However, starting in the '20s, experiments have shown the opposite: The observer critically influences the outcome.
The experiments have been performed so many times, with so many variations, it's conclusively proven that a particle's behavior depends upon the very act of observation. The results of these experiments have befuddled scientists for decades. Some of the greatest physicists have described them as impossible to intuit.
Amazingly, if we accept a life-created reality, it all becomes simple to understand, and you can explain some of the biggest puzzles of science. For instance, it becomes clear why space and time - and even the properties of matter itself - depend on the observer.
Remember: You can't see through the bone surrounding your brain. Space and time are simply the mind's tools for putting everything together.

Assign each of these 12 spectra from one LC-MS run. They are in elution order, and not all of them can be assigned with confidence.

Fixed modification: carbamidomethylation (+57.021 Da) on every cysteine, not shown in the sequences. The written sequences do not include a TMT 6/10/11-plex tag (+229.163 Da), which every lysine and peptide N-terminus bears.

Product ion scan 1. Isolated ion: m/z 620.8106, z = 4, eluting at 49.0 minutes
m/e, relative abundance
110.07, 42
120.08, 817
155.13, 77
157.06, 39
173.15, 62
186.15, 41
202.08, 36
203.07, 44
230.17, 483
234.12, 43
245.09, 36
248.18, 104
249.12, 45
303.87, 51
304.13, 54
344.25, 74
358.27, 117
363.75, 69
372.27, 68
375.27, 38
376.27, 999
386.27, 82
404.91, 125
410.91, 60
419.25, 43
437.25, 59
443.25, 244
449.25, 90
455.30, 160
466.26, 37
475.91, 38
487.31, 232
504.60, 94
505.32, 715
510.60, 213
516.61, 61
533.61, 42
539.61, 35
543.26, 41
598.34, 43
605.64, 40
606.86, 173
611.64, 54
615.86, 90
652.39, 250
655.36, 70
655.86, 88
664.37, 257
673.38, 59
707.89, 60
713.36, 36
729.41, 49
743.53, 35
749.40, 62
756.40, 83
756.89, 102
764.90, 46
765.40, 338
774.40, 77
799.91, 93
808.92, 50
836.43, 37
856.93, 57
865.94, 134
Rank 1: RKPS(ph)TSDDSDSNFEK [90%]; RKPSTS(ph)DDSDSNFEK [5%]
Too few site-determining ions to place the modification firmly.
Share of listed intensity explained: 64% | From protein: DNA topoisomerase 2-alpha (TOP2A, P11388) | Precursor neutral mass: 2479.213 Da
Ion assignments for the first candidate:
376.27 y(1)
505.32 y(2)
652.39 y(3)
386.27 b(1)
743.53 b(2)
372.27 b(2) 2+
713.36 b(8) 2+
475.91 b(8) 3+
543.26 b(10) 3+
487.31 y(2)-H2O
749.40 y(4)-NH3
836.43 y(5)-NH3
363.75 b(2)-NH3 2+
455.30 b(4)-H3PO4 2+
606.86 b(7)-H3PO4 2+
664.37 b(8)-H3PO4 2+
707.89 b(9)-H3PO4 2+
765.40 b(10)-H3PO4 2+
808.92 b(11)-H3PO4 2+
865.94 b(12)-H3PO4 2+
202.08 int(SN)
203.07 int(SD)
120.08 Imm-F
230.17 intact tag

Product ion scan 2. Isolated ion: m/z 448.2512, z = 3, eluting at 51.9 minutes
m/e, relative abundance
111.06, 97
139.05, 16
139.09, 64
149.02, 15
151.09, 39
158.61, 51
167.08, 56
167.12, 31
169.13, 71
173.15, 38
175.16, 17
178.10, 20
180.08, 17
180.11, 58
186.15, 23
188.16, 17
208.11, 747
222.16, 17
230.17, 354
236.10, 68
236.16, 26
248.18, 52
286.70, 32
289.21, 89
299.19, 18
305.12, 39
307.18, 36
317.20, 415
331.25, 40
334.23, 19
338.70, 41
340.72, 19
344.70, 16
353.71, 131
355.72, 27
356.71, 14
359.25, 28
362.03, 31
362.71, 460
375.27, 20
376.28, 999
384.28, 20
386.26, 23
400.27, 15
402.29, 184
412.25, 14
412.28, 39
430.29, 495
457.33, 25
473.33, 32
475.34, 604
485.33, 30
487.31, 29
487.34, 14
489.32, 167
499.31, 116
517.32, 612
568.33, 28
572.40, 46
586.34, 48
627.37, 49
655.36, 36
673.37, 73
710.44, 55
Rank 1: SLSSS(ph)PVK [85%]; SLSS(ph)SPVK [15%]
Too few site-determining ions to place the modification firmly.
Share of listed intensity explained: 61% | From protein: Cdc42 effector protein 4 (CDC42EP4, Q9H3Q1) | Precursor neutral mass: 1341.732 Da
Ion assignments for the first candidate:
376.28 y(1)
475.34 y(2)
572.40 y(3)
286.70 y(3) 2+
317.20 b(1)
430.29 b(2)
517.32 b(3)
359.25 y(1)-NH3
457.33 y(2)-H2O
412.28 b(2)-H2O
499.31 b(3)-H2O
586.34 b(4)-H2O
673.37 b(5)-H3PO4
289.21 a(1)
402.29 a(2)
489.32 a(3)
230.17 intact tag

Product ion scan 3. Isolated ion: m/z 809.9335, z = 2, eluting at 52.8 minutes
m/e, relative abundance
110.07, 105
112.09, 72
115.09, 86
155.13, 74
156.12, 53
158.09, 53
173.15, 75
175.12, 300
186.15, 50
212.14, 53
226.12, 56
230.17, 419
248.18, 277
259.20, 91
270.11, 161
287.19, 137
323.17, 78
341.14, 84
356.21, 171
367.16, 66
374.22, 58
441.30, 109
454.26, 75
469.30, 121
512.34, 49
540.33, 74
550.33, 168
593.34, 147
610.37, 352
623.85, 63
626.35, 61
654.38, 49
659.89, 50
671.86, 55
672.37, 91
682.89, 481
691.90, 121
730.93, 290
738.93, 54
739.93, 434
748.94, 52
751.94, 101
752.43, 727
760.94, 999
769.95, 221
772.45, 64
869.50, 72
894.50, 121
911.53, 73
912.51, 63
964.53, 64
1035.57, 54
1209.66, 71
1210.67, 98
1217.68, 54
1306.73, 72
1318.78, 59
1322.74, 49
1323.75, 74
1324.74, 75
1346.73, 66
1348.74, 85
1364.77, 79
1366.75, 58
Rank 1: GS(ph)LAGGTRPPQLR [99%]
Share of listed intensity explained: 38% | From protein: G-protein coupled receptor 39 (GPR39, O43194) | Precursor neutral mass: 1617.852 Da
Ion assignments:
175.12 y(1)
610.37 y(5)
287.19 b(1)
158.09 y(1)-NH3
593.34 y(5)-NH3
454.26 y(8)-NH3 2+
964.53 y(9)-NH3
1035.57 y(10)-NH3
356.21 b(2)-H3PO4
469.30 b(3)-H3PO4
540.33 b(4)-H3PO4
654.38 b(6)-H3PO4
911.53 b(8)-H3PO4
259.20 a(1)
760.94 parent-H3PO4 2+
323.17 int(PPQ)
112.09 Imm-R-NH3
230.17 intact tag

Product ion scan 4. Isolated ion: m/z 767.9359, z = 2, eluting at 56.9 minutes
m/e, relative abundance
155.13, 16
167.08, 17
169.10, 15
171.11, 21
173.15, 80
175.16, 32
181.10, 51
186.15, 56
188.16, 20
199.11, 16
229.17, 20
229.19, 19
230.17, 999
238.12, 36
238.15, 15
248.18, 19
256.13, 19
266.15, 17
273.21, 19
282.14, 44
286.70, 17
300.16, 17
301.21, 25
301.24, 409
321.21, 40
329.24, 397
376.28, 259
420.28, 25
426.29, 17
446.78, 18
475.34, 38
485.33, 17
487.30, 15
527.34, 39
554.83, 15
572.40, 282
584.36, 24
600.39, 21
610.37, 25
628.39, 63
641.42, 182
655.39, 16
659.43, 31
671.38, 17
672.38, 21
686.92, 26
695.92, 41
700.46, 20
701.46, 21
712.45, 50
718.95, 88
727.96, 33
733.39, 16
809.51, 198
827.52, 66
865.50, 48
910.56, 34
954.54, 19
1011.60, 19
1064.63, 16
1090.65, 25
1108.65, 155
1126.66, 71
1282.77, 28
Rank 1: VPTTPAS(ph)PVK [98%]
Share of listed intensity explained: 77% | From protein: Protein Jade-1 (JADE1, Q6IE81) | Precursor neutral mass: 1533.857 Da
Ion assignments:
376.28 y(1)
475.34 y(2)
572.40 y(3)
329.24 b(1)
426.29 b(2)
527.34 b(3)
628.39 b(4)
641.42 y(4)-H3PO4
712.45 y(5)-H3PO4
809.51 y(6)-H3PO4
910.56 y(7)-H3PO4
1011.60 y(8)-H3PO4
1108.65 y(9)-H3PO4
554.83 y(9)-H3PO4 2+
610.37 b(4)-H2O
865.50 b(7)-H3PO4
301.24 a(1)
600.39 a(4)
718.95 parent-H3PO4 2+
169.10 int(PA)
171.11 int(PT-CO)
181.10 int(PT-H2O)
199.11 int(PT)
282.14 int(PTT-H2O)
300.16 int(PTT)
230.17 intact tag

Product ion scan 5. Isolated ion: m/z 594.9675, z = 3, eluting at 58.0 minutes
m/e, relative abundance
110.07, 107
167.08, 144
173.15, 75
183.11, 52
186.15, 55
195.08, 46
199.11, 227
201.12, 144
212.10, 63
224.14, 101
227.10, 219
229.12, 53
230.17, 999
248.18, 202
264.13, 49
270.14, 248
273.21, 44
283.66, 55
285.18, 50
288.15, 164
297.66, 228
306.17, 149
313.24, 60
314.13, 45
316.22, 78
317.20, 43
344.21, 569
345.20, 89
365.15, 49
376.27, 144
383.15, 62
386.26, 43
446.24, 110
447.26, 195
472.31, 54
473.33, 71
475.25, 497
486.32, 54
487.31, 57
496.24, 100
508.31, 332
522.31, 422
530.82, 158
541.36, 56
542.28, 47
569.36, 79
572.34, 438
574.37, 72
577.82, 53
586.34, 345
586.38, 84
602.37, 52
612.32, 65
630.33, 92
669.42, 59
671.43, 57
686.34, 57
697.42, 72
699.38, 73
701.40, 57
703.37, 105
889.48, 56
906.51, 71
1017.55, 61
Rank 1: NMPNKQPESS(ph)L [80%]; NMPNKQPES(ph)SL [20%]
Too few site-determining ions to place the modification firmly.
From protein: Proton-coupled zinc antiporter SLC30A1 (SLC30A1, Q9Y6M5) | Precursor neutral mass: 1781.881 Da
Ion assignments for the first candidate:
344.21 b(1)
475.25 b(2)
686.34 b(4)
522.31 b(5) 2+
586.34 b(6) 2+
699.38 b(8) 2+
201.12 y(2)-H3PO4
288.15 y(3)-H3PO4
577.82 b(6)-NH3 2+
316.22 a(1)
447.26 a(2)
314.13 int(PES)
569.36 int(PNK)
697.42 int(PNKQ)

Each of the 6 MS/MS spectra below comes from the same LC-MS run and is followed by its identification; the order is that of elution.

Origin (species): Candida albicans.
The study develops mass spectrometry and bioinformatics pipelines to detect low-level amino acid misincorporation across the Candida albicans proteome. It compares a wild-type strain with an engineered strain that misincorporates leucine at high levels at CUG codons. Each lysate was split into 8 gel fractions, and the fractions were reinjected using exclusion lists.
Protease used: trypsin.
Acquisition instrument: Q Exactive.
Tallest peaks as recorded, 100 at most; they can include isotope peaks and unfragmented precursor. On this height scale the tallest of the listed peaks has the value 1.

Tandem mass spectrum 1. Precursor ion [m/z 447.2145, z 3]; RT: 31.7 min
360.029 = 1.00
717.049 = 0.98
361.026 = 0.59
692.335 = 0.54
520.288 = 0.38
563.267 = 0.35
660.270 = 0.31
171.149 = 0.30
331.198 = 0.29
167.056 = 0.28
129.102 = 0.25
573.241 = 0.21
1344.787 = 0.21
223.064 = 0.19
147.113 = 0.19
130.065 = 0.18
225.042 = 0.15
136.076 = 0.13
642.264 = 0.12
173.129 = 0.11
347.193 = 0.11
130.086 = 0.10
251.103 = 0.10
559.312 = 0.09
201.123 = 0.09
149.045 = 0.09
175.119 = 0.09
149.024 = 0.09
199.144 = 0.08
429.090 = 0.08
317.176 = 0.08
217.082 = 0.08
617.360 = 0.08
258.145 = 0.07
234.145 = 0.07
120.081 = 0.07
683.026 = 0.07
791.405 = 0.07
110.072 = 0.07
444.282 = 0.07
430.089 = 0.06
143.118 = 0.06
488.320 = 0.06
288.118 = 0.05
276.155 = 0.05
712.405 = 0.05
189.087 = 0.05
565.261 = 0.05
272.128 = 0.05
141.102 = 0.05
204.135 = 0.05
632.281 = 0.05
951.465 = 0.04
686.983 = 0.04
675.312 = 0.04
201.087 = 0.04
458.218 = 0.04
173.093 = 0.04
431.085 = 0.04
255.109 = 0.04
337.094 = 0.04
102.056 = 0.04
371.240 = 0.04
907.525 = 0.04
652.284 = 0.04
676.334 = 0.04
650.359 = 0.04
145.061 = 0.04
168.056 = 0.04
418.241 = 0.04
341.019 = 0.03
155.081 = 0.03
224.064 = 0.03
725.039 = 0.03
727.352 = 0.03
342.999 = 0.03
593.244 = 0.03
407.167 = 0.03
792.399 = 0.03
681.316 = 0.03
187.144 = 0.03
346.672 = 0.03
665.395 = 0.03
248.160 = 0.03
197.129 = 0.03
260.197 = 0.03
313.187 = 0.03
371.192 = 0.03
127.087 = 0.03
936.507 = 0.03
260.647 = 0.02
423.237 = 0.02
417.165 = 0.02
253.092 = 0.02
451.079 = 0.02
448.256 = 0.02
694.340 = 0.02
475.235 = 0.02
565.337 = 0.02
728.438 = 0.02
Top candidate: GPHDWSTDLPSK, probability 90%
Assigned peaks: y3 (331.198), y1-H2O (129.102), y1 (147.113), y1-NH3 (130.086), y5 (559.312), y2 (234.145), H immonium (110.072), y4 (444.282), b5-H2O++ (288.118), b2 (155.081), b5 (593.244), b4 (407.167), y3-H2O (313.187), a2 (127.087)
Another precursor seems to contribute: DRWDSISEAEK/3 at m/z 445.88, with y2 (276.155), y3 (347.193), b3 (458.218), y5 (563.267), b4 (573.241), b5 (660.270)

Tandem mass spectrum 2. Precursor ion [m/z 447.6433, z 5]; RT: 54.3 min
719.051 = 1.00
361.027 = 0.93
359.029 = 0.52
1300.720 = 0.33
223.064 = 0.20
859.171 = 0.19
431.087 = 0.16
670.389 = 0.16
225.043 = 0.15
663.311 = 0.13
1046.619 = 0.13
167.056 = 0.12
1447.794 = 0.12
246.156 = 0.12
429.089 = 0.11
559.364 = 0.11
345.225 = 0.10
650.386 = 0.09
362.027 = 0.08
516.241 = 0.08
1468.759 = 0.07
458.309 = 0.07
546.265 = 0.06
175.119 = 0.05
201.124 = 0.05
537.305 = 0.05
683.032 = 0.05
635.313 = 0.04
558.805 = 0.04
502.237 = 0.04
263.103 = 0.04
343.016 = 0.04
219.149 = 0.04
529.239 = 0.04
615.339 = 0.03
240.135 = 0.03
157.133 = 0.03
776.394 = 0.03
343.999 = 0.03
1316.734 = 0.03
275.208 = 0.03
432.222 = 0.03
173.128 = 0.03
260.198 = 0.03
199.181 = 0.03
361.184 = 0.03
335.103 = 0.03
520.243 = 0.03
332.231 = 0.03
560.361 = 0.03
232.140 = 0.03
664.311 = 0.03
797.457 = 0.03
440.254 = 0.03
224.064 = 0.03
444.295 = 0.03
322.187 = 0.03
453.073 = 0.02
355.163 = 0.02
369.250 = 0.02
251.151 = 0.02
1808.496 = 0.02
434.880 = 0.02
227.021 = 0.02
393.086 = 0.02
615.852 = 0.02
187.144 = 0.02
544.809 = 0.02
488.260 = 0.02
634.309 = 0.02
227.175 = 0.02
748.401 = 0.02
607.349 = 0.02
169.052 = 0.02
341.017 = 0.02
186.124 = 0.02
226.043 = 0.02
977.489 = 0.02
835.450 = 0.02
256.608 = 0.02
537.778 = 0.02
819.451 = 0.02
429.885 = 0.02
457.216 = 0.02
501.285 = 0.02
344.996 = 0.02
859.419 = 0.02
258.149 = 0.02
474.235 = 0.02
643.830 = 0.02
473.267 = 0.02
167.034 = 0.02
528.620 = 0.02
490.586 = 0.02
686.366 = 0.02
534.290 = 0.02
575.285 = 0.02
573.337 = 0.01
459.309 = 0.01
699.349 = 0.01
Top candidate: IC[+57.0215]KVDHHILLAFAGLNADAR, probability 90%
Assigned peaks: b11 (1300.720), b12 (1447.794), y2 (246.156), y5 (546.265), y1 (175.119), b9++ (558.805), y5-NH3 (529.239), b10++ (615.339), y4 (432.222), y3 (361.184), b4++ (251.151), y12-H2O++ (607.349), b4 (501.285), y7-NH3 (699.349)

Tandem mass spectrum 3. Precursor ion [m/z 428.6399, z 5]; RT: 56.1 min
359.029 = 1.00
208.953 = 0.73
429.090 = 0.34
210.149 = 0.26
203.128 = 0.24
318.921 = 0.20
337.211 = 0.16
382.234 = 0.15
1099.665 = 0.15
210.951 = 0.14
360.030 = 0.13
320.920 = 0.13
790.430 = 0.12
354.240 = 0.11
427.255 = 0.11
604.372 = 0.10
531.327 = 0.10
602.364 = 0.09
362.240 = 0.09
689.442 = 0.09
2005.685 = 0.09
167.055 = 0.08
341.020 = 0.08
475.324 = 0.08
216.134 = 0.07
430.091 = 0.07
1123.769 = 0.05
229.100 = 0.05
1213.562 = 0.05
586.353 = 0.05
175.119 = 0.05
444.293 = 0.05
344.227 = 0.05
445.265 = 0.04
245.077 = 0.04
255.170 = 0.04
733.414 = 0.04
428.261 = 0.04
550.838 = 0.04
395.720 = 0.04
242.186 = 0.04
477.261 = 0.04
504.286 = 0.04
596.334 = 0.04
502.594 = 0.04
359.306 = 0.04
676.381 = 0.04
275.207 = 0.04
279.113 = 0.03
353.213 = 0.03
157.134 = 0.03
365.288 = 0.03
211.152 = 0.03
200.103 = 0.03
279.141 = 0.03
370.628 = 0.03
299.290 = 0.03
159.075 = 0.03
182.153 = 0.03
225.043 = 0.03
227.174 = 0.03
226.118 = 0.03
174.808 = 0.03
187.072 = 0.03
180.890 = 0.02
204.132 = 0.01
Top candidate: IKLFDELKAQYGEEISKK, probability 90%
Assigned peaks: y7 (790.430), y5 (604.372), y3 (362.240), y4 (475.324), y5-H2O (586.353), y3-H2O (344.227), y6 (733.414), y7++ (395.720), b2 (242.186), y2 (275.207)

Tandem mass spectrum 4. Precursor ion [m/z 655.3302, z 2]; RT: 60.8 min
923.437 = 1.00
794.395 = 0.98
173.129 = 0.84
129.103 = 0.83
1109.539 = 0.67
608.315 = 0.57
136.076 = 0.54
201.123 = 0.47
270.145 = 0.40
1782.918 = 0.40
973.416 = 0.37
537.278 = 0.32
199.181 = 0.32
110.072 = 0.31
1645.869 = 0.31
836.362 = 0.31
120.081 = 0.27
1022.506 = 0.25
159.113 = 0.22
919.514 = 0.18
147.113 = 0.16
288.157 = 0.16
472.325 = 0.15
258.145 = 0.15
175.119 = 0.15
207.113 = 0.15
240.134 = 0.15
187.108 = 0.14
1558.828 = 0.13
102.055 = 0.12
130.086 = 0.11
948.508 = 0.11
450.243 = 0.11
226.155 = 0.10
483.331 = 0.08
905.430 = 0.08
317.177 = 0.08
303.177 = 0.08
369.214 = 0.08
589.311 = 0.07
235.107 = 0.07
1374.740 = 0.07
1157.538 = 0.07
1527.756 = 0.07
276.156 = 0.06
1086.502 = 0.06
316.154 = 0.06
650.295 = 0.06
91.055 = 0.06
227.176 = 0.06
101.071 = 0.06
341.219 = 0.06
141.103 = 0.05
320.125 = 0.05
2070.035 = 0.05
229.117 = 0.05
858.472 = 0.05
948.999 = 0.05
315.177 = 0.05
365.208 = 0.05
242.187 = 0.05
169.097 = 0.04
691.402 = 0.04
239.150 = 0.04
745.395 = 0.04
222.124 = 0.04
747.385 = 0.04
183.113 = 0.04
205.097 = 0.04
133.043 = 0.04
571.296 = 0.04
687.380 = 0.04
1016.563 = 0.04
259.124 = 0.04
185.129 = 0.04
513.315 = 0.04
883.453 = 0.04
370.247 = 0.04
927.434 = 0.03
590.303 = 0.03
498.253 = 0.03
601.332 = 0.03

According to current scientific myth, all your struggles and tears are ultimately in vain. After you die and the human race is long gone, it'll be as if nothing in your life ever existed.
Not so, says biocentrism: Reality isn't a thing, it's a process that involves our consciousness. Life is a melody so vast and eternal that human ears can't appreciate the tonal range of the symphony.
Time is the mind's tool that animates the notes, the individual frames of the spatial world.
You, the observer, collapse these possibilities, the cascade of events we call the universe.
Our consciousness animates the universe like an old phonograph. Listening to it doesn't alter the record, and depending on where the needle is placed, you hear a certain piece of music. This is what we call "now."
The songs before and after are the past and future. In like manner, you, your loved ones and friends (and sadly, the villains too) endure always. The record doesn't go away.
All nows exist simultaneously, although we can only listen to the songs one by one.
Time is 'On Demand.'